Nobu, though, quietly religious in an old-fashioned way, and quick to blush...Nobu was special. His home village was close to where Takeo had grown up, and Nobu’s discovery of the fact early in their training had bonded them. Wherever Takeo flew, Nobu took up the wingman’s position, just astern and to the side. The urge to look after Nobu was a pull in Takeo’s stomach sharper and more painful than the pull of gravity in a steep dive.
They formed up with the rest of the fighter escort, above the slower B5Ns with their torpedoes slung beneath them. Takeo had eaten before takeoff, but he was already ravenous again. The carrier shrank in the distance, a toy boat on a painted ocean brushed in long strokes of blue and white. He unwrapped one of the rice cakes Mother sent him as often as she could—something else the other boys teased him for—and munched it as he steered one-handed. Nobu bobbed up on his right wing, pointing and laughing at his greedy friend. Takeo waved and turned the Zero’s nose towards the horizon, and the unseen enemy.
The flavour and texture of bean paste in his mouth recalled Mother so strongly he could almost hear her voice, the day he left for training.
“You could live to be a thousand years old. You could learn to make the foxfire; you could talk to gods and stars. You could fly with no need for a plane, if that’s what you want. But you’re going to war,” she said.
“With everyone else in my class. I want to be like the others.” She knew he had to go; she, too, would have felt the tug that summoned him. But mothers had to protest, and she wanted to be an ordinary mother as much as he wanted to be an ordinary son.
“You’re not like the others, Takeo-baby. You realise that once you leave home, you can’t just be the fox whenever you want?”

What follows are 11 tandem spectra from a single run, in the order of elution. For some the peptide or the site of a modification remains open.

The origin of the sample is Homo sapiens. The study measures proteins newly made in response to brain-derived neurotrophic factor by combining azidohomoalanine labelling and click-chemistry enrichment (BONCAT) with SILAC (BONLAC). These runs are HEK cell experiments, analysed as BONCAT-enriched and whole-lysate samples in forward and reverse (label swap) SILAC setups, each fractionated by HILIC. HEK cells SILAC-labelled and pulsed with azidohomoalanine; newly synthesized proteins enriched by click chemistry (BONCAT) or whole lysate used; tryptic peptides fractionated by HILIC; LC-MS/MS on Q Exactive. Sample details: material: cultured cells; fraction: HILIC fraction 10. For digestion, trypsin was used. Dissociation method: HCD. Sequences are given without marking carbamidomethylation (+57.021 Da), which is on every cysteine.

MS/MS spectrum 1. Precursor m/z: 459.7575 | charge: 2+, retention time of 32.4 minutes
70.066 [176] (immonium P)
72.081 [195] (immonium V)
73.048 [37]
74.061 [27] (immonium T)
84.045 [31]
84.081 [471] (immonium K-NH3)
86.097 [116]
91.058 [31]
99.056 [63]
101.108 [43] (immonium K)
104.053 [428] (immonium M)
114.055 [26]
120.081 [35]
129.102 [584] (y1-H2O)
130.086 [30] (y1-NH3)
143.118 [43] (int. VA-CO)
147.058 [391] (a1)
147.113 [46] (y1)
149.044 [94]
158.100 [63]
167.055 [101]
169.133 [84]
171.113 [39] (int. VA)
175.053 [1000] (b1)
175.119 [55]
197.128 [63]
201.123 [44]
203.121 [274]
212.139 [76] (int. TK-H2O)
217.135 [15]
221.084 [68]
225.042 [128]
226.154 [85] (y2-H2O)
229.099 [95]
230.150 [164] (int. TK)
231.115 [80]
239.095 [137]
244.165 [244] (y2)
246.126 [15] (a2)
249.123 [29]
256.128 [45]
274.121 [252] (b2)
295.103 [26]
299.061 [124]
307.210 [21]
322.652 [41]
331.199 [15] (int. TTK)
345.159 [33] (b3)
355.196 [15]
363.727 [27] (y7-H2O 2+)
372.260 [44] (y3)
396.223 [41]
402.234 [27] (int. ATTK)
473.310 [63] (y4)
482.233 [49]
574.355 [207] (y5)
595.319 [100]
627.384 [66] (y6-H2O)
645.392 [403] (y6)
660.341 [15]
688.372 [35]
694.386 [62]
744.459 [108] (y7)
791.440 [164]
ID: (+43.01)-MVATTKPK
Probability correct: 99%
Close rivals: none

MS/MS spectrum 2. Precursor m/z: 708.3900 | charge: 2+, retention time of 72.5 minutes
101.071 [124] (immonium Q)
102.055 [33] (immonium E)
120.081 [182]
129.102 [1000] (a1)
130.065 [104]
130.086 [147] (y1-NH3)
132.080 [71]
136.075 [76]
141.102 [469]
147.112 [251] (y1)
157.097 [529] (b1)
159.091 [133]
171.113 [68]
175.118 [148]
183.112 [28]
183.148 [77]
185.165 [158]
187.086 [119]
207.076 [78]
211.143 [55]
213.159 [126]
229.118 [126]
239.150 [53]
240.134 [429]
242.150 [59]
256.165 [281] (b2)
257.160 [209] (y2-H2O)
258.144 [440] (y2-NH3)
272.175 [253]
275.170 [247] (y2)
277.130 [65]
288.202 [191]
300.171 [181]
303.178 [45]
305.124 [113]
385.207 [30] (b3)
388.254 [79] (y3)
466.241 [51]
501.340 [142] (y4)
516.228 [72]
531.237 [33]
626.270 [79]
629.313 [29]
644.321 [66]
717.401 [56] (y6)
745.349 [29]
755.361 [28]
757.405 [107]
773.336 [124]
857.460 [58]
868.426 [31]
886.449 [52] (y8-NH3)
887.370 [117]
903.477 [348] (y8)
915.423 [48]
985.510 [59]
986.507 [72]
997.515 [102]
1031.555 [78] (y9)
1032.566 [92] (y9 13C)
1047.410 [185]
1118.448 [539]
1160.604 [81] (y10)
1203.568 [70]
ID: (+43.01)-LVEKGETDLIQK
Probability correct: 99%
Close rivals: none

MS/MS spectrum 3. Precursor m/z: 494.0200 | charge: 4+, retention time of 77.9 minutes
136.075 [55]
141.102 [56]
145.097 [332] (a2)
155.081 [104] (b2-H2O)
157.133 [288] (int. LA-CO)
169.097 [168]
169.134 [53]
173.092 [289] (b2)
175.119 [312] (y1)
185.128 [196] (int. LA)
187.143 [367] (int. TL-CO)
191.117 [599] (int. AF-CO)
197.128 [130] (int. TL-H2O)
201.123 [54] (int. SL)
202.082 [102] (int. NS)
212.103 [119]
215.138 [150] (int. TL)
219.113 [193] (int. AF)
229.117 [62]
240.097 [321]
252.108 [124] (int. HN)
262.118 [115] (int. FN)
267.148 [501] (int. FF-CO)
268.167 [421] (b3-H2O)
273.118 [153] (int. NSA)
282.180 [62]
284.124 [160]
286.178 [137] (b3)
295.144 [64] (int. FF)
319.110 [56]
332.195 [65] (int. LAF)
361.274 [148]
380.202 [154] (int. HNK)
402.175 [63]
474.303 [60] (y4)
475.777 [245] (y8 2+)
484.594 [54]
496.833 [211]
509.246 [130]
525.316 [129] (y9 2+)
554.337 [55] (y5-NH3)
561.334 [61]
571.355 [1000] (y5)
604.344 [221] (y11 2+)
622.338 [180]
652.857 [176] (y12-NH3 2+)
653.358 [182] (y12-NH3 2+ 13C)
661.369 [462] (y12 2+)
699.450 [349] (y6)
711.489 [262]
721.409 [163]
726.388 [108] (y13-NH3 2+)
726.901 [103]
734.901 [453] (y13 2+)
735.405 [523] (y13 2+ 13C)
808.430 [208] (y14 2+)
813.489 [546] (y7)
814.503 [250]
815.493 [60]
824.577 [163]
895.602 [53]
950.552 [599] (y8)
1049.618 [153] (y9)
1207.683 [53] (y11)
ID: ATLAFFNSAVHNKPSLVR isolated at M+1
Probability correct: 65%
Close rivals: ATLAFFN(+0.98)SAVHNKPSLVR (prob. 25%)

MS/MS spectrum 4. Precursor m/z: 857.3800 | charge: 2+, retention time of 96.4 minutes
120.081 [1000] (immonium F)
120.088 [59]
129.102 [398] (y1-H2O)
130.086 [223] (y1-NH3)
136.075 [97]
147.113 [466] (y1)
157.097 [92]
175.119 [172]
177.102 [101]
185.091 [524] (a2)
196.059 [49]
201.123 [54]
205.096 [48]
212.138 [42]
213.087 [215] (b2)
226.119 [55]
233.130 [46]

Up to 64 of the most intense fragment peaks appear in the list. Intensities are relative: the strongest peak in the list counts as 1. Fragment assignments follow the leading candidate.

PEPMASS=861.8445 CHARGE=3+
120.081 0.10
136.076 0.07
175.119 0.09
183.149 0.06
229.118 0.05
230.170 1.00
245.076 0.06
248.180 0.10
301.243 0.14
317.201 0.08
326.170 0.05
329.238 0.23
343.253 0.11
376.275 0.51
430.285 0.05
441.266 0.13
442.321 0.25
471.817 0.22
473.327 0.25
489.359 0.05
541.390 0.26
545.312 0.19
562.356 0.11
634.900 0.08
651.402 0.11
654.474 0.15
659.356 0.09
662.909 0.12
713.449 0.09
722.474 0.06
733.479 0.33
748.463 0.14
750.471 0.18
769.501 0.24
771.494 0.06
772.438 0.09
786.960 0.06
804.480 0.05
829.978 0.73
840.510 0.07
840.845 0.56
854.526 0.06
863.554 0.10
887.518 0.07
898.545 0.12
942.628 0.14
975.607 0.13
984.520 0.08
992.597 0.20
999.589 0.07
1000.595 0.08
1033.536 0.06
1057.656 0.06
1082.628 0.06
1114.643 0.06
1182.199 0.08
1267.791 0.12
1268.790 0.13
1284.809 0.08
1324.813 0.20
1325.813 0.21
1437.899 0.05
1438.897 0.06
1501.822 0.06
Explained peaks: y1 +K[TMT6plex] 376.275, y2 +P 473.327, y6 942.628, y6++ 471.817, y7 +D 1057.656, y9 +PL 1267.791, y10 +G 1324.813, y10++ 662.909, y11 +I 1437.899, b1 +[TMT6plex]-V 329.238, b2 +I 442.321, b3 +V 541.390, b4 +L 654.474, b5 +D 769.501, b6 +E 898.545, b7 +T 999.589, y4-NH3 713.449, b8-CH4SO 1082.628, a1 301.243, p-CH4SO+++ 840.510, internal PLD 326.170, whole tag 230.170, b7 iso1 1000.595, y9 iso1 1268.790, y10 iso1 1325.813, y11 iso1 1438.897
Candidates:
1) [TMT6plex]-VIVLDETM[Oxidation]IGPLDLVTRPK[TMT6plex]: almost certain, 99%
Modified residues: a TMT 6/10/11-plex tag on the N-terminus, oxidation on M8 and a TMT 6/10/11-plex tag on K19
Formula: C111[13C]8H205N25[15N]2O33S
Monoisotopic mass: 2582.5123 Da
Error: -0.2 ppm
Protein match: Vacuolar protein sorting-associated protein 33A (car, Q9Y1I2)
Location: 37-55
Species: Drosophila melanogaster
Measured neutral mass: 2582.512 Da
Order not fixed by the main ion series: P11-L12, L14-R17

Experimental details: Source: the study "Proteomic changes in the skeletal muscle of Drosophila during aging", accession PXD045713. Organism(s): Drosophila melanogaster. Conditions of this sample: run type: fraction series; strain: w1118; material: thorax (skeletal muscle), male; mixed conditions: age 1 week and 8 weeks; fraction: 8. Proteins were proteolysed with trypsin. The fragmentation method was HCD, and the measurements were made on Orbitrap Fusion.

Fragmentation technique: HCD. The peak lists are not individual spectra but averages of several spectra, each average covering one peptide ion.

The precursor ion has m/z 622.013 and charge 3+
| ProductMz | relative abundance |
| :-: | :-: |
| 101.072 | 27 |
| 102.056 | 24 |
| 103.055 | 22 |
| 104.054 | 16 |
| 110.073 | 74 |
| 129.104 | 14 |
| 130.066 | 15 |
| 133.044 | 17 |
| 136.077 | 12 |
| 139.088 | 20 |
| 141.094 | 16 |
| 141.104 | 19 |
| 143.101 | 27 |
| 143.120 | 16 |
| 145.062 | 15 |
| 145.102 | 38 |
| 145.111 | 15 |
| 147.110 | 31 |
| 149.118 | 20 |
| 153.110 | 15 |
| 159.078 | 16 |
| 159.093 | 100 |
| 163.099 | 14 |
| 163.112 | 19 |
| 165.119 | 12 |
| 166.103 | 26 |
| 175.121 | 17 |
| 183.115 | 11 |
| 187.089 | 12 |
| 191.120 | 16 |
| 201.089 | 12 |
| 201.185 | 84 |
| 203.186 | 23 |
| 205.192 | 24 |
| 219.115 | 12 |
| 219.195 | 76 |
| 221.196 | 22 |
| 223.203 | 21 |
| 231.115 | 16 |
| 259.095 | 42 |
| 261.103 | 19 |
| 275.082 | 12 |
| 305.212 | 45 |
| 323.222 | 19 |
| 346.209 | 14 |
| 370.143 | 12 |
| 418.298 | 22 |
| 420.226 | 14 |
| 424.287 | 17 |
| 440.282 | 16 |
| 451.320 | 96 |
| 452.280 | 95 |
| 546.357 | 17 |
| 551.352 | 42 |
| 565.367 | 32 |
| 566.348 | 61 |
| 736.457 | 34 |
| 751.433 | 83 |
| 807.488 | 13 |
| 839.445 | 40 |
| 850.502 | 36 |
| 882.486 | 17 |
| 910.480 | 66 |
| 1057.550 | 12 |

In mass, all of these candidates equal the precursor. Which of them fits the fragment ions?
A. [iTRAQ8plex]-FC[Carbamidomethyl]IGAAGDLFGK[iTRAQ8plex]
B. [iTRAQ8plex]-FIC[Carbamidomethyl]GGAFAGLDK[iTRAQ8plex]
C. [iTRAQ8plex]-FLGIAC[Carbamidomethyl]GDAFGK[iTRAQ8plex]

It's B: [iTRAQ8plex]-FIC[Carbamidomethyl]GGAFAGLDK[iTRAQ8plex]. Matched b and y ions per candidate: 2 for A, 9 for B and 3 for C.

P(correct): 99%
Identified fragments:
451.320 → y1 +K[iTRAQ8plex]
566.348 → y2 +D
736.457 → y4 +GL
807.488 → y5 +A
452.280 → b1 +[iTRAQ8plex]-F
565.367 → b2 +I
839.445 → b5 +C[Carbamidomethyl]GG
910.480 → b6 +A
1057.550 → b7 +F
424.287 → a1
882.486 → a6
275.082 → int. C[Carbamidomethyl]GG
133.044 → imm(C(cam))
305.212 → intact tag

“I can’t do that now.”
“You’ve always had a safe place here. Out there in the world, you’ll be concealing yourself from everyone. You’ll sleep alone; bathe alone. There’s no going back, once you make the choice. Man or fox.”
She had made that choice once, when she fell in love with Father. Takeo tried to picture her as a playful cub herself, but she had worn the disguise for so long that it was impossible. She wouldn’t even show him her tail, now, though he had played with it long ago, shifting from cub to toddler as he rolled and bit.
This was the first time she had ever seemed unhappy with her decision.
He didn’t tell her that he had said goodbye to the fox earlier that day, as he scampered through fields with the wet grass brushing his belly, rolled in the dappled sunlight of the woods, and ate a fresh offering of hot fried tofu laid on the mossy stones of the ancient shrine. Then he locked away the swiftness, the keen senses, the lithe little four-footed, furry body.
“I’ve made up my mind,” he said, fiercely. “Like you did.”
She leaned close. “Are you sure you wouldn’t be more comfortable as a girl?” she whispered. “You could still switch. If you do it now.”
“Mother!” He turned his head away to hide his pink cheeks. “A girl can’t be a pilot!”
“Exactly,” she said.
She knelt to hold him tightly, her arms squeezing his shoulders and waist. No—it was the harness, holding him back in his seat as the plane turned, and Takeo was at war.
You can buy the anthology here; quicker and cheaper than Amazon, I'm told, though it will be on both the UK and US sites soon.